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rd Corps, on reaching the river, had to send all the artillery and ambulances to the Germania Ford.— Gen. Birney: Testimony before the Committee on the Conduct of the War. During this day's march Gen. Meade caused a despatch to be read announcing Grant's great victories at Chattanooga and Lookout Mountain, and stating that he had taken 20,000 prisoners. This, by the by, is a good specimen of such despatches. The actual number officially reported by Grant was 6,142. But we were destined to mGrant was 6,142. But we were destined to move on and cross the river at Germania Ford, a few miles lower down, and being now in the rear, partly through loss of time in the mire, and partly from misdirection, we were condemned to the misery of waiting for those in advance to cross. We afterwards learned that Warren's Second Corps, which crossed at this ford, was ahead of us, and must cross first. And it was misery without any discount. The column would move on a few steps and halt. Thereupon cannoneers would seek some tolerably co
s one of the few men in the Old Dominion whom neither argument nor intimidation could swerve from an unyielding devotion to the Union. On the 2d of March, Maj. Gen. Grant having been previously nominated to the grade of lieutenantgeneral, was confirmed in this rank by the Senate, and on tile 10th assigned, by special order of Png arrived at the place designated, the infantry were drawn up in four lines of a division each, while the batteries were formed in two lines. After some delay Gen. Grant appeared, riding across the field with a numerous staff. Gen. Meade rode forward to receive him, and conducted him to a knoll which commanded a view of the ent With drivers erect on their horses, and cannoneers with folded arms sitting in their appointed places on the chests, we wheeled into column to march before Lieut. Gen. Grant, of whom we now get our first near view. He seemed quite plainly attired, to us, who perhaps had a magnified notion of how the General-in-Chief of all the a
Ely's, six miles farther down. Grant's plan Grant and his Campaigns. Copper. was to cross the rhis flank movement to follow him to Richmond. Grant and his Campaigns. Coppee. At eight o'clock, aturally be expected that if the first part of Grant's plan for the campaign succeeded, Lee would fsent in force and meant business, and although Grant would have much preferred not to fight in the field of the battle of the Wilderness; and General Grant appointed that at five o'clock of the morneys broke out in our front, and in a moment Gens. Grant and Hancock were spurring down in that direlowed, when orders to move were received. For Grant, having apparently relinquished the idea of cr proposed to maneuver thus and so; whereupon Gen. Grant stopped him at the word maneuver, and said, e placed our guns In Battery and here came Generals Grant and Meade with their staffs and viewed thrWent into battery on the hill near the house. Grant and Meade there. First Massachusetts Heavy Ar[6 more...]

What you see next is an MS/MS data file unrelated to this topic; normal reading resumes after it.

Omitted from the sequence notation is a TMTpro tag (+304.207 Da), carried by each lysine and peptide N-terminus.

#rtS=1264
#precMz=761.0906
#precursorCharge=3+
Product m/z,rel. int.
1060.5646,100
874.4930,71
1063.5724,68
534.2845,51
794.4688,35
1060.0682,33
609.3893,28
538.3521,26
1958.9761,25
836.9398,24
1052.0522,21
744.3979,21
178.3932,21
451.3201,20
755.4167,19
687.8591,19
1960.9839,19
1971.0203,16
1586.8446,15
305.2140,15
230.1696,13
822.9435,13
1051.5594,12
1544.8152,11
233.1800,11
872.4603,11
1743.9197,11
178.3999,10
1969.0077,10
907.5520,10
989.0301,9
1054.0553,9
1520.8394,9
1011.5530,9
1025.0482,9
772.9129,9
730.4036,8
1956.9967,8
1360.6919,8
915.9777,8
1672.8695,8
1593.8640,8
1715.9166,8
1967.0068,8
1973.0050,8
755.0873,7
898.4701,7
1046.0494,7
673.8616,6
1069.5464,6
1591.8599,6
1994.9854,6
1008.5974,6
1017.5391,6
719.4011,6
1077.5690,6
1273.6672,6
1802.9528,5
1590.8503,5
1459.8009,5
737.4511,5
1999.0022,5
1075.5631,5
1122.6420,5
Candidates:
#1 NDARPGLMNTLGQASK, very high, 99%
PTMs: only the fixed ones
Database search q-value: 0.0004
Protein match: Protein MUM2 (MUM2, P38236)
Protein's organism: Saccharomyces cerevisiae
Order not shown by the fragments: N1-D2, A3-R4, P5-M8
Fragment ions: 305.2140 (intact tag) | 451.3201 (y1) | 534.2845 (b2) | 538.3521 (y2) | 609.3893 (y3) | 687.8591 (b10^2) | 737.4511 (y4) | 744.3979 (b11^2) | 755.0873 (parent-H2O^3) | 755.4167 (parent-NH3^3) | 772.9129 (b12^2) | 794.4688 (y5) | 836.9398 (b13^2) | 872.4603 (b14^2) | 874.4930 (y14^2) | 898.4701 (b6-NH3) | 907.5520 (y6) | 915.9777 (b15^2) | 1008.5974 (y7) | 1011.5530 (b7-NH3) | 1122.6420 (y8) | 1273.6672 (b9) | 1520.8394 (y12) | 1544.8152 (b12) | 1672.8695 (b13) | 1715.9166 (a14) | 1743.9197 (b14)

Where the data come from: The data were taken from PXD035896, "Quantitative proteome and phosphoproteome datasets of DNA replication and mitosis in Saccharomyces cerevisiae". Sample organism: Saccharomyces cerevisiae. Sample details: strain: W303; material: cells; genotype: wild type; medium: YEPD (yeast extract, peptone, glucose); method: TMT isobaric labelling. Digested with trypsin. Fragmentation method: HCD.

of our flanks before assistance could reach it. This was sufficient cause for the anxiety that was so universal. Nothing, we now believe, but Lee's inferior force could have prevented him from executing this maneuver. We spent all of Wednesday and Thursday, the 25th and 26th, here, and in the evening of the latter, at 10 o'clock, recrossed the river, on a pontoon constructed below the bridge, going into camp in breastworks near the captured redan. We were preparing for another move, for Grant, having decided that Lee could not be forced from this position, concluded to flank him again. In this operation, the Second Corps was to cover the rear, and so held position on the north side of the river until morning of the 27th, when it, too, moved off, the Tenth breaking park about 10 o'clock. As we lay here, a random Rebel shell dropped among the thirty-sixth Wisconsin regiment that lay in rear of us, killing one man and wounnding three others. The County Bridge had been imper
was postponed until 5 P. M.) It may be desirable at this point to explain in brief the cause of this new movement. Gen. Grant, thinking that the attempt to force a passage across the Chickahominy, where the two opposing armies then lay, had littwhich the horses were unhitched and taken to the rear. This looked as if we had come to stay. We did not then know that Grant had determined to force the enemy's lines in this position at whatever cost. We feel sure, however, that our escape fromine at Cold Harbor, nearer to the enemy than that of any other. A siege of Lee's fortifications was now begun by order of Grant, with the view of carrying them by regular approaches. On arriving at our new position we found that our heavy artilled Harbor sketched by A. Waud. 1864 Harper's Weekly very offensive. Whereupon, on the afternoon of Sunday (the 5th), Gen. Grant sent a flag of truce to Lee, proposing to bury the dead and succor the wounded. June 5, 5 P. M. By direction of Gen. H